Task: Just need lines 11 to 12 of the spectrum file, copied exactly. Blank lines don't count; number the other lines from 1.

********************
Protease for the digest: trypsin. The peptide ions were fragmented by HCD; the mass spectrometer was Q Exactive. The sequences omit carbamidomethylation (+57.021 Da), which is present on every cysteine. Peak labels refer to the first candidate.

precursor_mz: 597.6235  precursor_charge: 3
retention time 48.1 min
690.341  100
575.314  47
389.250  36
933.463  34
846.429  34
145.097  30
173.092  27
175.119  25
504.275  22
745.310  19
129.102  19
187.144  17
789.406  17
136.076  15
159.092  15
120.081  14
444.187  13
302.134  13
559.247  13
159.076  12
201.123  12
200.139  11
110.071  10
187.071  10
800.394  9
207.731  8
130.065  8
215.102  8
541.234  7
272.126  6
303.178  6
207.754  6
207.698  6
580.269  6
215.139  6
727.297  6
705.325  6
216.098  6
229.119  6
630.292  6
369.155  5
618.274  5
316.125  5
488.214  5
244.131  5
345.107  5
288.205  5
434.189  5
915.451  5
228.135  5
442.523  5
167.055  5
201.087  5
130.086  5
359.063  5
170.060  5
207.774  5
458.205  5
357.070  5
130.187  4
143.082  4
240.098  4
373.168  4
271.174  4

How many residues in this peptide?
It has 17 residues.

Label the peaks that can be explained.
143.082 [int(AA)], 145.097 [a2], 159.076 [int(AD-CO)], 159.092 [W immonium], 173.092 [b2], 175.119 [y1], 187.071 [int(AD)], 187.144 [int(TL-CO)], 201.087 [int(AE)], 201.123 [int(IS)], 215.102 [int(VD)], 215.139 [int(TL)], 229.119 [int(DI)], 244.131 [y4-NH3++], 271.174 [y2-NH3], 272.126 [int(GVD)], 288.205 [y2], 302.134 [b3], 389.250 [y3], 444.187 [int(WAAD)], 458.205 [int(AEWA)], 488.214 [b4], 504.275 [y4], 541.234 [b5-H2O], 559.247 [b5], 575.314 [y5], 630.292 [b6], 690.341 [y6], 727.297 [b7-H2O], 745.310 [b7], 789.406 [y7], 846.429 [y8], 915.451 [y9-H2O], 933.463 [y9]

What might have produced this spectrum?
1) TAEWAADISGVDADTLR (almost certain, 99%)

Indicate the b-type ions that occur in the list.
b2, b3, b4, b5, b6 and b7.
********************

175.119  25
504.275  22